Biochemist (B.S., M.S., Ph.D.) who came to ISU in 1985 and teachs in the Chemistry Department.
342General Biochemistry I
299Independent Honor Study In Chemistry
499Independent Research For The Master's Thesis
290Research in Chemistry
490Research In Chemistry
Research Directions for the Jones' Lab: Choline is a molecule used to make the membrane component phosphatidylcholine. Although most organisms make their own choline, one type of parasitic protozoans, called Leishmania, is not able to do so and therefore must get the choline from their hosts. These parasitic protozoans infect more than 20-25 million people world-wide and some 350 million people are at risk since they live in areas where Leishmania diseases are endemic. At least 12 species of the genus Leishmania are human pathogens and other species infect animals such as horses, cows, dogs, as well as reptiles. Such diseases can be expressed as skin infections, infections in the mucus membranes of mouth and throat, as well as infections in the internal organs. There are very few good therapies currently being used to treat human Leishmania diseases. This is, in part, because the treatments are expensive, have severe side effects, and drug resistance is also developing. Thus a major area of research in the Jones' Lab is the use of unique inorganic and organic molecules such as choline derivatives as potential cytotoxic agents for Leishmania diseases. We test various compounds for their ability to affect the growth of these protozoans in culture. We specifically use the Leishmania tarentolae species which is not pathogenic for humans but is for reptiles. We can thus safely use this species which is easily cultured as our model system. Microscopic changes in cell shape, size, and motility as well as analysis for cell viability are done following addition of derivatives at various concentrations. We are working to determine the mechanism of cytotoxicity of the effective compounds. We are also testing some metal complexes (especially vanadium) to assess their potential toxicity for Leishmania. The long term goal is to develop these various classes of materials as selective pharmaceutical drugs to treat human or domestic animal Leishmania diseases.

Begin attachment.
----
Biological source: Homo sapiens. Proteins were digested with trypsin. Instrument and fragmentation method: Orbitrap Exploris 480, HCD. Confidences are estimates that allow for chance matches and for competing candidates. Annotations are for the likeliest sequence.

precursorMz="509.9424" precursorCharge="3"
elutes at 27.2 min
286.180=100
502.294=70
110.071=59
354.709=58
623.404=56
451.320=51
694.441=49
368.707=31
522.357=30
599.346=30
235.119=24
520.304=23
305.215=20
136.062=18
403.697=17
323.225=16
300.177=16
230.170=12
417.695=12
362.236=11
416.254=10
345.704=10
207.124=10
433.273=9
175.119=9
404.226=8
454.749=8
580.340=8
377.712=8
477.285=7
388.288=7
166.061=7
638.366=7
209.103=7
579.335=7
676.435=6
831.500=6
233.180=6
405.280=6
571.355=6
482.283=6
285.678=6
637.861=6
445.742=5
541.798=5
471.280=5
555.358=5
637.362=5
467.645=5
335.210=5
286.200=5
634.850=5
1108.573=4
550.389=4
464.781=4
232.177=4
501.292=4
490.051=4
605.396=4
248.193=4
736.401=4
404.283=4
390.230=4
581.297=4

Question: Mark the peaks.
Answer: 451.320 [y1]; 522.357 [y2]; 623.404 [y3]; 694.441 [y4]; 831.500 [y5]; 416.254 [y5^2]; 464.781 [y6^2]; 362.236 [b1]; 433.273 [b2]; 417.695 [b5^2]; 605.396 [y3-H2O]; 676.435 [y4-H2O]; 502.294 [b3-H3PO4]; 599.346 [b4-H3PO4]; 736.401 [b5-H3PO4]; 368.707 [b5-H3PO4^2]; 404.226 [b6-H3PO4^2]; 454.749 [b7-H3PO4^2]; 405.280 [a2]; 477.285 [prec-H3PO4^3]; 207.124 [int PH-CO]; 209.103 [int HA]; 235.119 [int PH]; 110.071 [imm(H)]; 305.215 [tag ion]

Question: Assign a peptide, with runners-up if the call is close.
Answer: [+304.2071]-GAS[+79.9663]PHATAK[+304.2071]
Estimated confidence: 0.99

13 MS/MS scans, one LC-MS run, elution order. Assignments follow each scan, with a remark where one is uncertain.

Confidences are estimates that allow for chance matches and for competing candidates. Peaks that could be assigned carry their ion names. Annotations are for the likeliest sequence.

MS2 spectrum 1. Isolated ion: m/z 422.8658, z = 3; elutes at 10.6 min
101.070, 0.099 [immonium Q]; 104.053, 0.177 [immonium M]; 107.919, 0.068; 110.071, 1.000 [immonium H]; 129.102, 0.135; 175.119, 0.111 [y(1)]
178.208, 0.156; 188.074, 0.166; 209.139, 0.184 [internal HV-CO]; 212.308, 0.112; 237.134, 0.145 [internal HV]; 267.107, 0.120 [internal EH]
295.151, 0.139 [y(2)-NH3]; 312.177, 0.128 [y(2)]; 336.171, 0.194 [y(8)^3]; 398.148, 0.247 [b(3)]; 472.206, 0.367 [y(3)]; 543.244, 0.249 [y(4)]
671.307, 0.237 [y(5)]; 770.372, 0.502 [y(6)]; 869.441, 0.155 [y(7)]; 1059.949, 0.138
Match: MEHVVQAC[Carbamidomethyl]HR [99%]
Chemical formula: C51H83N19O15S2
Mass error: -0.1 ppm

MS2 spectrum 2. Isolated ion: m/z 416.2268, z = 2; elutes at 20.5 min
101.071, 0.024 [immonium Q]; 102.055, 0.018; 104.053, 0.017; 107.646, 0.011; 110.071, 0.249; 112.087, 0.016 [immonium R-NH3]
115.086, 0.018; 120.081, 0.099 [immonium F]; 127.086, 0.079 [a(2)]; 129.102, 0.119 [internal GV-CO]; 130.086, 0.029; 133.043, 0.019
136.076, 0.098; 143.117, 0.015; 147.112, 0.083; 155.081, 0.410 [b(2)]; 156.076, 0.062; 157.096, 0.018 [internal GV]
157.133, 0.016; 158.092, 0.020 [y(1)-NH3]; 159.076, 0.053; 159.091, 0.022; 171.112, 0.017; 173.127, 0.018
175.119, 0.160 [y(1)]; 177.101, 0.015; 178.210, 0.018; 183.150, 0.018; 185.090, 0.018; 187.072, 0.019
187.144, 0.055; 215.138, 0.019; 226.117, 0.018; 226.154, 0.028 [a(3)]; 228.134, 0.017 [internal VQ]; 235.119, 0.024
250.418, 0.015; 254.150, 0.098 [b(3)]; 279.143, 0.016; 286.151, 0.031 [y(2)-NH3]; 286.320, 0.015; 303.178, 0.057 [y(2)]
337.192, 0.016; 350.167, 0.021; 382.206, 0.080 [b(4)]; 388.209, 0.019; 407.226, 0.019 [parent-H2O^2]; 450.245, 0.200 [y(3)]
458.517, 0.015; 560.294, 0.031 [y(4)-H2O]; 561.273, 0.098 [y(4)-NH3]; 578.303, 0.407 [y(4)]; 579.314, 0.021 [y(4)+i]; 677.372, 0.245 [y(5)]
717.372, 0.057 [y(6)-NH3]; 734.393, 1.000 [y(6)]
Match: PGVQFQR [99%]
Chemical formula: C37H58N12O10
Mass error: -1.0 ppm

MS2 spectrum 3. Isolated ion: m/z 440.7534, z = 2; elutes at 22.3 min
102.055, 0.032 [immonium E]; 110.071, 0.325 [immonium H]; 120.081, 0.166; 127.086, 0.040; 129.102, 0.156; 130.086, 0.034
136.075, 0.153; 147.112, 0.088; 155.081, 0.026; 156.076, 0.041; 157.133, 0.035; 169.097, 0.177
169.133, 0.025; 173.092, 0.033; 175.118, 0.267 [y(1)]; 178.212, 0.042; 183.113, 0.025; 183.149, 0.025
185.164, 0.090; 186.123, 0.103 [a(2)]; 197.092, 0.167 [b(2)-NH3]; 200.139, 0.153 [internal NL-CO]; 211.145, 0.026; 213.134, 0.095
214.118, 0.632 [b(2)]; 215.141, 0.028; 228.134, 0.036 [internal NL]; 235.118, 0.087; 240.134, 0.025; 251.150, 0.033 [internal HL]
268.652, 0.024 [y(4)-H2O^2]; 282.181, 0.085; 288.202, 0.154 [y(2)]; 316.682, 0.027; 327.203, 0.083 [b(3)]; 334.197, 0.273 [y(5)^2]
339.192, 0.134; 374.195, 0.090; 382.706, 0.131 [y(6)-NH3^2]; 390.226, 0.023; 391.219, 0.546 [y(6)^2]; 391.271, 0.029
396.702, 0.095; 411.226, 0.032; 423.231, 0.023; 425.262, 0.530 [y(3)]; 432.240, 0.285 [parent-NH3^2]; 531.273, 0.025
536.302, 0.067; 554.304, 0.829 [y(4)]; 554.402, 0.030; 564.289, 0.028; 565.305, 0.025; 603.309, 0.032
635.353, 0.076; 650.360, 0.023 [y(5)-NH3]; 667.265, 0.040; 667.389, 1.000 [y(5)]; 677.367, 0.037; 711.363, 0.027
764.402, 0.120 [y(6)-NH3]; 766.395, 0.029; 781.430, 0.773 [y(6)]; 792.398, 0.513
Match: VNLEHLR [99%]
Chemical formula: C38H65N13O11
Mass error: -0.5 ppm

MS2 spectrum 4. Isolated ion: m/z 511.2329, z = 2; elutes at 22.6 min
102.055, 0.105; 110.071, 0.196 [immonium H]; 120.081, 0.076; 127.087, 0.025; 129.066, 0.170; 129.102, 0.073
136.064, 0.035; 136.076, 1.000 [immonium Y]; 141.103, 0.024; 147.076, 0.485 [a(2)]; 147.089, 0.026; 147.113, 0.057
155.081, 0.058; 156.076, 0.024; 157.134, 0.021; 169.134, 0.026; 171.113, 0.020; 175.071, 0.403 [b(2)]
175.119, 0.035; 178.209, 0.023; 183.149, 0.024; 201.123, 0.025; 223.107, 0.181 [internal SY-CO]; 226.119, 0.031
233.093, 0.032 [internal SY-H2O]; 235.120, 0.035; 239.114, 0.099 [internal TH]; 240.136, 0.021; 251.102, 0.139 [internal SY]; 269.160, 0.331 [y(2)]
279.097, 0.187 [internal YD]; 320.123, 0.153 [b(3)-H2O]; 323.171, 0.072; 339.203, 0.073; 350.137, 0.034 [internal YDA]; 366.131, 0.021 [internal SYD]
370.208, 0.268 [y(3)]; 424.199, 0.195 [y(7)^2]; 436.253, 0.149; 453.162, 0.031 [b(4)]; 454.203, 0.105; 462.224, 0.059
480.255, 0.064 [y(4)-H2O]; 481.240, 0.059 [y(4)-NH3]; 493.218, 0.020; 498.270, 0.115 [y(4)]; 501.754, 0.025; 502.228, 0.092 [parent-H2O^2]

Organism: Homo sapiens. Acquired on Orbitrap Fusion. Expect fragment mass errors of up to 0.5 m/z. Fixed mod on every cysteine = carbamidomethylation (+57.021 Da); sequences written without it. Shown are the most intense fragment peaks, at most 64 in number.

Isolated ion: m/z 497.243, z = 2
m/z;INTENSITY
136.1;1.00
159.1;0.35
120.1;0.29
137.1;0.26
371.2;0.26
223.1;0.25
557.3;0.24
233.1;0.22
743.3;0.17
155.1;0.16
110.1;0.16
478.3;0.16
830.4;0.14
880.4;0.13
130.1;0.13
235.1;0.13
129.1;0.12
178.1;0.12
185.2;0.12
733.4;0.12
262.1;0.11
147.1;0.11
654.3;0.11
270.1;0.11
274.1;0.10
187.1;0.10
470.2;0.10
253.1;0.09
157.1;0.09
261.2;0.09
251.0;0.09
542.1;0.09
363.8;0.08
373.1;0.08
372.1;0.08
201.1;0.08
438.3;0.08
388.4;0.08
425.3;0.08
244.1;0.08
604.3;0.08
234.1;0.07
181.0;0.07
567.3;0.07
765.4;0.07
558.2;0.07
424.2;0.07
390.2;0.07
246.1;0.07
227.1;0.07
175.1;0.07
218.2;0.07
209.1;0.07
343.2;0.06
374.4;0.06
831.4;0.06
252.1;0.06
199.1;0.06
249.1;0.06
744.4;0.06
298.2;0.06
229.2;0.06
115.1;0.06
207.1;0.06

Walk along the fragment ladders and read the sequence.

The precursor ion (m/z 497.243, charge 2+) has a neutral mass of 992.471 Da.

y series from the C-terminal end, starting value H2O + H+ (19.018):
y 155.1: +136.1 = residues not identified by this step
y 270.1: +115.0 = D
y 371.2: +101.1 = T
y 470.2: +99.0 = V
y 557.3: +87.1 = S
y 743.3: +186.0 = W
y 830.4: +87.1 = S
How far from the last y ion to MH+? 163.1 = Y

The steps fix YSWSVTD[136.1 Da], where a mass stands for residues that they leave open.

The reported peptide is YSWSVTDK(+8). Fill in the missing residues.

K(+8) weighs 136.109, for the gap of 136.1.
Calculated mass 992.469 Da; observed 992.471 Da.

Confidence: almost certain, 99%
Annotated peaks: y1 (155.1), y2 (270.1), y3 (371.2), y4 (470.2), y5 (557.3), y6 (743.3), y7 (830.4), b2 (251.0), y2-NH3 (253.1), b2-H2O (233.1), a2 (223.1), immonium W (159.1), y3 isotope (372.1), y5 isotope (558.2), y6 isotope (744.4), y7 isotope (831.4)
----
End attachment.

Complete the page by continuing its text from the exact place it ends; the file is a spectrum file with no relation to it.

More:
J. D. Hooker, V. H. Nguyen, V. M. Taylor, D. L. Cedeño, T. D. Lash, S. M. Robledo, I. D. Vélez and M. A. Jones, “New Application for Expanded Porphyrins: Sapphyrin and Heterosapphyrins as Inhibitors of Leishmania Parasities”, Photochemistry and Photobiology 2012, 88, 194-200.
T. D. Lash, T. R. Lamm, J. A. Schaber, W.-h. Chung, E. K. Johnson and M. A. Jones, “Normal and abnormal heme biosynthesis. Part 7. Synthesis and metabolism of coproporphyrinogen-III analogues with acetate or butyrate side chains on rings C and D. Development of a modified model for the active site of coproporphyrinogen oxidase”, Bioorganic & Medicinal Chemistry 2011, 19, 1492-1504.
V. M. Taylor, D. L. Cedeño, D. L. Muñoz, M. A. Jones, T. D. Lash, A. M. Young, M. H. Constantino, N. Esposito, I. D. Vélez and S. M. Robledo, “In Vivo and In Vitro Studies of the Utility of Dimethyl and Diethyl Carbaporphyrin ketals in the Treatment of Cutaneous Leishmaniasis”, Antimicrobial Agents and Chemotherapy 2011, 55, 4755-4764.